Marshall Weber, Sara Parkel

that first hit

Marshall Weber, Sara Parkel

that first hit

Date

2017

Edition Size

unique

Media

Collage, Ink, Inkjet, Photo

Binding

Cloth case

Dimensions

14 × 16 in

Location

Brooklyn, NY

Collection

$ 2,800.00

Out of Print


View Collectors

St. Olaf College

that first hit” is Book #2 in the series “If I can’t dance it’s not my revolution.

that first hit” is an image/text poem collage exploring the relationship between addiction, consumerism, exhubrance and obsession, the up and the down, the start and the finish, the high and the low, the top and the bottom.

This book’s pages are alternate sizes and are mounted in various manners with one large vertical gatefold that provides alternative viewing formats for the book.

The book features photographs taken at a Steve Aoki concert at the Granada Theater in Lawrence, Kansas in April of 2011 and other collaged photographs taken in Seoul, Korea, and New Jersey which are printed on commercial Kodak photo paper. The concert photos were inkjet printed by Dana Smith on Moab paper.

—————–

that first hit

the end of the line

God,
give me the serenity
to accept the things I cannot change,
the courage to change the things I can
and the wisdom
to know the difference.

Enter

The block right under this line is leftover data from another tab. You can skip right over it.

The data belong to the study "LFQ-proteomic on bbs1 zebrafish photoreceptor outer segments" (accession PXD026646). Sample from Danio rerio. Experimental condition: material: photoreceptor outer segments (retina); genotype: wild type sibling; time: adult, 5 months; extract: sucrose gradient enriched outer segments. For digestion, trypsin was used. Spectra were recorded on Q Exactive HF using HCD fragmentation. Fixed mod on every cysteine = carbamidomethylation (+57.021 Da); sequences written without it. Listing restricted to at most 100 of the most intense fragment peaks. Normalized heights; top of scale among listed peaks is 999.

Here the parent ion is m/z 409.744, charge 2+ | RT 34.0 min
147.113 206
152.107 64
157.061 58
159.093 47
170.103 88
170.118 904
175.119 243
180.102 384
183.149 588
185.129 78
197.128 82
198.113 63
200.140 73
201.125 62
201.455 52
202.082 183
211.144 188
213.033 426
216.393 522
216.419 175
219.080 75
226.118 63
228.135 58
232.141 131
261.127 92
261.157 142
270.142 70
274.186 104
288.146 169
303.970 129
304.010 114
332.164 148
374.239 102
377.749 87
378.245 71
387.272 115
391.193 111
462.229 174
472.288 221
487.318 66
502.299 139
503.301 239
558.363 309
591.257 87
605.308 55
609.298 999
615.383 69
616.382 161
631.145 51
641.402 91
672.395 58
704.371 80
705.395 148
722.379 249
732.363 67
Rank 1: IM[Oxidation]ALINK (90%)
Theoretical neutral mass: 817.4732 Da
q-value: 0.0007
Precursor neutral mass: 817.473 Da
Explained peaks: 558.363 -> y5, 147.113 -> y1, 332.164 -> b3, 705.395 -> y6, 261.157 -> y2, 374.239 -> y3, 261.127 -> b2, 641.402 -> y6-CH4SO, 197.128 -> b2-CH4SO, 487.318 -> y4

Dreamscape

————

Regarding the series.

“If I can’t dance it’s not my revolution.”, is the title of a series of 12 large scale unique books concerned with the liberation of the human body from oppressive social constructions like race, static and essentialist cultural identities, dichotomous gender roles, and profit-driven health care. In the series dance and the image of dancers are used as the utopian symbols of total freedom and creative play. The book’s structures and materials are meant to reflect and magnify the gestures of dance and play. The scale and sometimes oblique construction of the books, which contain gatefolds in various directions and numerous paging possibilities, require the reader to dance around with the books activating tactile and choreographic reading.

The title, while typically attributed to but not actually used by Emma Goldman, does, in my and others interpretaion, accurately and succintly convey her feelings about women not having their bodies or any creative behavior of same policed by men (or women) of any political persuasion. She describes the incident that catalyzed the phrase in her 1931 auto-biography “Living my Life”.

The series as a whole is an exploration of Spectrum Theory and Fractal Biology, two ontologies that I have developed to facilitate the necessary dissolution of non-sustainable binary, essentialist and fundamentalist thought.